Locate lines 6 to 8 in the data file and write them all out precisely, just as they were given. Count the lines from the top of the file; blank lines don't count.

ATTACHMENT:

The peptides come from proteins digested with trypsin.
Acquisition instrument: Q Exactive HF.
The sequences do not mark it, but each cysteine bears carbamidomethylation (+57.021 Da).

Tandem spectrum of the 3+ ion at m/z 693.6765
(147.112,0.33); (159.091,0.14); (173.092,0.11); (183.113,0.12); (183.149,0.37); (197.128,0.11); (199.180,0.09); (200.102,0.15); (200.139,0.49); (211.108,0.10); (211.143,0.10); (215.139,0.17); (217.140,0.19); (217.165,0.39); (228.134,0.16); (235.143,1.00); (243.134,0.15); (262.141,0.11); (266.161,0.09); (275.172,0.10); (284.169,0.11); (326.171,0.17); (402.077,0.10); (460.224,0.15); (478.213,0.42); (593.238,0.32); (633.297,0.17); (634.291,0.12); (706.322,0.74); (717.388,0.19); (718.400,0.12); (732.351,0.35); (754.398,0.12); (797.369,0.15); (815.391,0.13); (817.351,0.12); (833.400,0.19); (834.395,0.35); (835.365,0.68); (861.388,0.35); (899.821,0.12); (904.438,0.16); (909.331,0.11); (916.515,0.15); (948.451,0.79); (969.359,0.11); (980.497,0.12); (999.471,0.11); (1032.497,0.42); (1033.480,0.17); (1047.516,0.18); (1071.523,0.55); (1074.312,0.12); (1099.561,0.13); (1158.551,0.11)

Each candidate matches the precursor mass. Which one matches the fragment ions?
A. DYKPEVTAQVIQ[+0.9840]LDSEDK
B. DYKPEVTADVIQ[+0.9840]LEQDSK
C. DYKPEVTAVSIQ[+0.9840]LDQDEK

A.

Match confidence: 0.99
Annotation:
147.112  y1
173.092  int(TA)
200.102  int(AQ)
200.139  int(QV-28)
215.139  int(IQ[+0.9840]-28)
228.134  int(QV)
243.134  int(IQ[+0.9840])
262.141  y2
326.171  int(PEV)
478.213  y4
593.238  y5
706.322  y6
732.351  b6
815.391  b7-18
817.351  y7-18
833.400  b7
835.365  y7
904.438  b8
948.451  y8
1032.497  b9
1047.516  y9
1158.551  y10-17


Each candidate matches the precursor mass. Which one matches the fragment ions?
A. DYKPEVTAQVIQ[+0.9840]LDSEDK
B. DYKPEVTADVIQ[+0.9840]LEQDSK